I think everybody was banking on the reformist credentials of Meles. It is difficult to argue that there was no change after the split. There is no doubt that the years between the split and 2005 were the best years of the EPRDF. In fact I am of the opinion that had the reforms started earlier, the EPRDF would have done much better at the polls. As it turned out the reforms were too little too late.
Despite these visible reforms, the hatred against EPRDF generated by the policies and actions of their first decade created such intense antagonism that some of the opposition simply could not trust the new openings that EPRDF created. Sensing that CUD elements might be ambivalent about participating whole-heartedly in the constitutionally mandated political process, and fearing that growing popular support for CUD might actually turn them out of office and overturn the major EPRDF reforms in which they believed so strongly, EPRDF leaders engineered an abrupt turn-around in the middle of April.
Ambivalent Regression to an Older Script
A month before the election, party cadres started receiving different signals. Across the country they were told to direct Government resources to pressure the populace to vote for EPRDF. For example, systematic house visits were paid by armed cadres who told peasants that they had better vote for EPRDF or suffer serious consequences. The Government was gearing up for a different sort of denouement than planned, thinking they had to do whatever it took to secure their hold on power (an attitude not unknown to Americans from the presidential elections of 2000 and 2004). Not wanting outsiders to see what was going on, the Government abruptly expelled three American NGOs that had come to monitor the elections.
Much of what transpired subsequently-imposing martial law on election night; premature announcement of EPRDF victory; shootings of demonstrators in June, harassment and property confiscation of CUD party members; arrest of thousands of young males and transporting them to distant hardship prisons-is well known. (Much is still not known, including how and why security forces entered college dormitories in Addis Ababa and Bahr Dar provocatively during the night of June 5, and the extent to which opposition property was confiscated and government critics were silenced.) Following the June 6 massacre, the world recoiled in horror, much as in November 1974 when Mengistu’s agents carried out their bloody massacre.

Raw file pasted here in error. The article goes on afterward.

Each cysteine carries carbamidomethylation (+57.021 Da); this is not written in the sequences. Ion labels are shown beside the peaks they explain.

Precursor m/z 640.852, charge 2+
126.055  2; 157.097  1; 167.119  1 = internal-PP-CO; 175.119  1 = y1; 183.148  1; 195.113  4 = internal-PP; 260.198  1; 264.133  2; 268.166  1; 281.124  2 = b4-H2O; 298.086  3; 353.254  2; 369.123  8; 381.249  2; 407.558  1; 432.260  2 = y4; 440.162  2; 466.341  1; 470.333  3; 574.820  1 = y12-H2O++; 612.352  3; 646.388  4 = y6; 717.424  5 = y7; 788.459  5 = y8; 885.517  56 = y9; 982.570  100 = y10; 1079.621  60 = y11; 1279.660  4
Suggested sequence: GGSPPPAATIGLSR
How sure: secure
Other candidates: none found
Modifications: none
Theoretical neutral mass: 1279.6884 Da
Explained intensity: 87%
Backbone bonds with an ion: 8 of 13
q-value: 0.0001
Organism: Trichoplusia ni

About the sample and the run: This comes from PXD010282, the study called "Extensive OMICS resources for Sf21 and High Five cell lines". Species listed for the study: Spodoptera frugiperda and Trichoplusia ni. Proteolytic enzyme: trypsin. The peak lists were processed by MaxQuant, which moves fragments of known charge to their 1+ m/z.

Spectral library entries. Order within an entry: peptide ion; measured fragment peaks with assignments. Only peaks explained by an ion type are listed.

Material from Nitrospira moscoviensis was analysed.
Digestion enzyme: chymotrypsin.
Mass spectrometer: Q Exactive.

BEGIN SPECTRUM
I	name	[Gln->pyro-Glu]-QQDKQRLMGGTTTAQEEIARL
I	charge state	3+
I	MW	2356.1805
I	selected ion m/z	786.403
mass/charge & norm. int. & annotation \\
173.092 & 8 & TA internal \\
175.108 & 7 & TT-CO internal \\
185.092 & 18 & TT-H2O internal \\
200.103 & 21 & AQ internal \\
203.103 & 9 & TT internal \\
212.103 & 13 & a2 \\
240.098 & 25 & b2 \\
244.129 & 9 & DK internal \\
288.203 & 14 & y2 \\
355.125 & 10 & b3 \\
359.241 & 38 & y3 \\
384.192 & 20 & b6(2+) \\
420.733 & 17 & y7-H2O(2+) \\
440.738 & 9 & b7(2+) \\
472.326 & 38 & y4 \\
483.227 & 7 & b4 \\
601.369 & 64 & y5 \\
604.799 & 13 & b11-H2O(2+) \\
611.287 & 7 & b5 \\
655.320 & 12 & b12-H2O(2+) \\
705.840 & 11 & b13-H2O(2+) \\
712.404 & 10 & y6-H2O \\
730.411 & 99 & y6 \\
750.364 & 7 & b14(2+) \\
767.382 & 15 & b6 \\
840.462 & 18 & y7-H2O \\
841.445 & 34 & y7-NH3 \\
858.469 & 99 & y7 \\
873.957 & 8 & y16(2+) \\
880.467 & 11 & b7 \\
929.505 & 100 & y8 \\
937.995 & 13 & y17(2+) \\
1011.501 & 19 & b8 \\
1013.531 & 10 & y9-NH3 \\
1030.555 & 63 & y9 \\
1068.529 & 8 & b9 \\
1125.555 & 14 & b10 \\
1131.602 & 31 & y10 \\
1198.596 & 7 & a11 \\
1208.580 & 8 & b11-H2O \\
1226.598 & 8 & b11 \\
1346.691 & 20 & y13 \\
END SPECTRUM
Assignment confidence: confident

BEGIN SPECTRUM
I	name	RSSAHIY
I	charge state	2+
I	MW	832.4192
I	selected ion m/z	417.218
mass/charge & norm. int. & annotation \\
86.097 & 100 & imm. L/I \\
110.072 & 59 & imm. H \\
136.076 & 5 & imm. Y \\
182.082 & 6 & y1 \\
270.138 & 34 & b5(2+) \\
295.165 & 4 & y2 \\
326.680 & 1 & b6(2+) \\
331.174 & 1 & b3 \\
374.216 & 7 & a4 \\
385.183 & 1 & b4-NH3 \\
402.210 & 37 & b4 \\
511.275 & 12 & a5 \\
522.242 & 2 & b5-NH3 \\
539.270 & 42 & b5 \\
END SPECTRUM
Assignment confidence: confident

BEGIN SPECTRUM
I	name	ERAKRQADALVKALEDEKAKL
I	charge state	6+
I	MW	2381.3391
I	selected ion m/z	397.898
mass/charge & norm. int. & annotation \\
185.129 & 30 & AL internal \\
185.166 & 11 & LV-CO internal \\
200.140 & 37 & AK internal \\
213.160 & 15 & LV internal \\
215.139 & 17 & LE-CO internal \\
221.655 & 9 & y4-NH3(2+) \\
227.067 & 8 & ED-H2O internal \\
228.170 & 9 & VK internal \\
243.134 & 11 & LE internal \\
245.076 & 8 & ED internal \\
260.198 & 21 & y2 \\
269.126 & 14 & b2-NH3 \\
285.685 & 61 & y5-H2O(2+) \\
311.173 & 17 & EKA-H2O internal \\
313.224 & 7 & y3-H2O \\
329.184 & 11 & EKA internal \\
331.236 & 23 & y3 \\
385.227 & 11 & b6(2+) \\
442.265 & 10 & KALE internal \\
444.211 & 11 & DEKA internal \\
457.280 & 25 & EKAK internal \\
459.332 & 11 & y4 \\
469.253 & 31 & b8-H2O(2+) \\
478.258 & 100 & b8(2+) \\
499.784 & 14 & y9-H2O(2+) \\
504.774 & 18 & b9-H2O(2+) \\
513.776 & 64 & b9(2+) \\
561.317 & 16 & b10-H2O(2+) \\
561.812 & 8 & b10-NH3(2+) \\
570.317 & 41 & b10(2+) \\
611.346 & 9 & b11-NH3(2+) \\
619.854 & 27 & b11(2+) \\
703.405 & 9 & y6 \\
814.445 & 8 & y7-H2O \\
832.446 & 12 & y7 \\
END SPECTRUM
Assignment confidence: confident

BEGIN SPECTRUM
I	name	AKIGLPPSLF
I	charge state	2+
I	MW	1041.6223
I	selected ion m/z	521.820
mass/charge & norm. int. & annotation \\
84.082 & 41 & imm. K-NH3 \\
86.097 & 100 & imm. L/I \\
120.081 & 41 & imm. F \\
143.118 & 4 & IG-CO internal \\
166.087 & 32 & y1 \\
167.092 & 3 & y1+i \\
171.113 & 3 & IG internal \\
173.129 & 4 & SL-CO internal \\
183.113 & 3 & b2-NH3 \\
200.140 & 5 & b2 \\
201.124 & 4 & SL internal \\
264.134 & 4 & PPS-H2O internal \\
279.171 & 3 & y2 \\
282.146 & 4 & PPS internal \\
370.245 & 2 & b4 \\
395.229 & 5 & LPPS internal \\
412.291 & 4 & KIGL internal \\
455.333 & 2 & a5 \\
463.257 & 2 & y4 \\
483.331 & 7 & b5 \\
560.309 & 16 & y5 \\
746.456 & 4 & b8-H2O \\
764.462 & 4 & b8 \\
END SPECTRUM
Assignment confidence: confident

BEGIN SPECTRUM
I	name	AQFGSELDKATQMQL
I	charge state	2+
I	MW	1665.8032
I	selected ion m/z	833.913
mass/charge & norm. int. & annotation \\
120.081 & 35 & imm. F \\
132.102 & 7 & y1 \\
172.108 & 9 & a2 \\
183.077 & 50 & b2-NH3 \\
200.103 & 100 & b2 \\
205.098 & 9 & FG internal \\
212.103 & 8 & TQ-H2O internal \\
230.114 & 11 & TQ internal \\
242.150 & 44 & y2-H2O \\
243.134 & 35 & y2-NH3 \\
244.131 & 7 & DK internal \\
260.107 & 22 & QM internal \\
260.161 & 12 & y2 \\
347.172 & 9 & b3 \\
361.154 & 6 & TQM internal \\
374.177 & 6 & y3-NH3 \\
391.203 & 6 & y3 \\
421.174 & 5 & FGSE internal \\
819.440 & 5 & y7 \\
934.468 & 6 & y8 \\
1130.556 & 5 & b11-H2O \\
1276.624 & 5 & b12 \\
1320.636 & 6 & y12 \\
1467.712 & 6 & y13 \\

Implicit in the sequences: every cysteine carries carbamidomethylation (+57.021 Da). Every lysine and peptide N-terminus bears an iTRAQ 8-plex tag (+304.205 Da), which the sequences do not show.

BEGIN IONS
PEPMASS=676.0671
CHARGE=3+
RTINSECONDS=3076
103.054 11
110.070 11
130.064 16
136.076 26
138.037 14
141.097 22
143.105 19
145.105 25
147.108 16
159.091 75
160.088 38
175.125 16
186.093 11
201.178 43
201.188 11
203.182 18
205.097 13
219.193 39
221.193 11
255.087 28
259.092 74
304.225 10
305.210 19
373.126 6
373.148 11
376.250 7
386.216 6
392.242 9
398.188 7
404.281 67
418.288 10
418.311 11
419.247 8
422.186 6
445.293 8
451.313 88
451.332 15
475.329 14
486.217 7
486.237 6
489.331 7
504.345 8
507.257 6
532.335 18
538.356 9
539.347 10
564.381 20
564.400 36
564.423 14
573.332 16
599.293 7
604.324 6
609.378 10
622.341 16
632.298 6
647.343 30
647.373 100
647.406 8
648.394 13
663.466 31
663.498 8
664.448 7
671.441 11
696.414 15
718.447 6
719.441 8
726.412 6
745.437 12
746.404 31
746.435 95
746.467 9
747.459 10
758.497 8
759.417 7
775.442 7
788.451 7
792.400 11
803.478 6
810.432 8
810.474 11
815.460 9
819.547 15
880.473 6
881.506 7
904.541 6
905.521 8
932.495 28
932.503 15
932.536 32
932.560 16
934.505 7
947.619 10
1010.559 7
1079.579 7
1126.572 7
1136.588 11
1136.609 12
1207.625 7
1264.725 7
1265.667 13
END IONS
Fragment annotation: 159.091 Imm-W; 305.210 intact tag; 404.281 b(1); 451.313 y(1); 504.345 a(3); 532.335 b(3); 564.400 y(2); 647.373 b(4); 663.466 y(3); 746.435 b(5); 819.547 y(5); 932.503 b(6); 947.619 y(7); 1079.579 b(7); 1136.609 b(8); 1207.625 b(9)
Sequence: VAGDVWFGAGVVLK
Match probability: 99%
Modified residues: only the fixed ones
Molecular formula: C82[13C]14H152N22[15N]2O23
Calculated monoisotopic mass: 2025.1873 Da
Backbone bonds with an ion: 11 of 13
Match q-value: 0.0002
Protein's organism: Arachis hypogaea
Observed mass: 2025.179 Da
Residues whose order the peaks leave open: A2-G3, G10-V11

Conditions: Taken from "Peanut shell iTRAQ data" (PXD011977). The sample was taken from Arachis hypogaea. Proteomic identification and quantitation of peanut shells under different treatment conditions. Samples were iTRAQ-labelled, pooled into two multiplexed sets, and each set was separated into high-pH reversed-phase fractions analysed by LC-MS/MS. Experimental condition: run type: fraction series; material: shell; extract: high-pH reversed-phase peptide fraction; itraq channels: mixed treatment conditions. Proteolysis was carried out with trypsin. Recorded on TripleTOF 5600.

But then, the regime hurried to pick up the pieces and move on. They convinced themselves if not others that had they not reacted with such violence, mob action would have led to destructive civil actions. They proceeded with initiatives to reform the rules of parliament, re-examine the National Election Board, and draft new legislation regarding the press. They urged the opposition candidates who had won to take over the administration of Addis Ababa and to take their seats in Parliament and to continue their struggle for democratization and economic progress within the constitutionally mandated system. They carried out negotiations day by day with CUD leaders in an effort to avoid further violence and move the country forward. PM Meles said he was looking forward to working with Mayor-elect Berhanu Nega.
And then, due to circumstances about which everyone disagrees, the CUD leaders made a controversial decision not to accept their huge electoral victory and build on it. That decision, many CUD supporters believe, was not in anyone’s best interest. When they broke off talks and refused to enter Parliament, the regime regressed once more to reimpose a veil of terror. Security forces reportedly drove around the city and randomly assassinated innocent civilians in cold blood. They seized and incarcerated rejectionist CUD victors, civil society leaders, and independent journalists. An independent commission has now reported that 193 civilians were murdered, often in horridly brutal ways. All those detained, plus several Ethiopians living abroad, were charged with crimes punishable by death, including the illogical, unfounded, insulting, and self-defeating charge of genocide. With that, Ethiopia plunged from being a country full of democratic promise and then a polity tragically riven with destructive conflict to being the laughing stock of the international community.
Almost Duped Twice or What?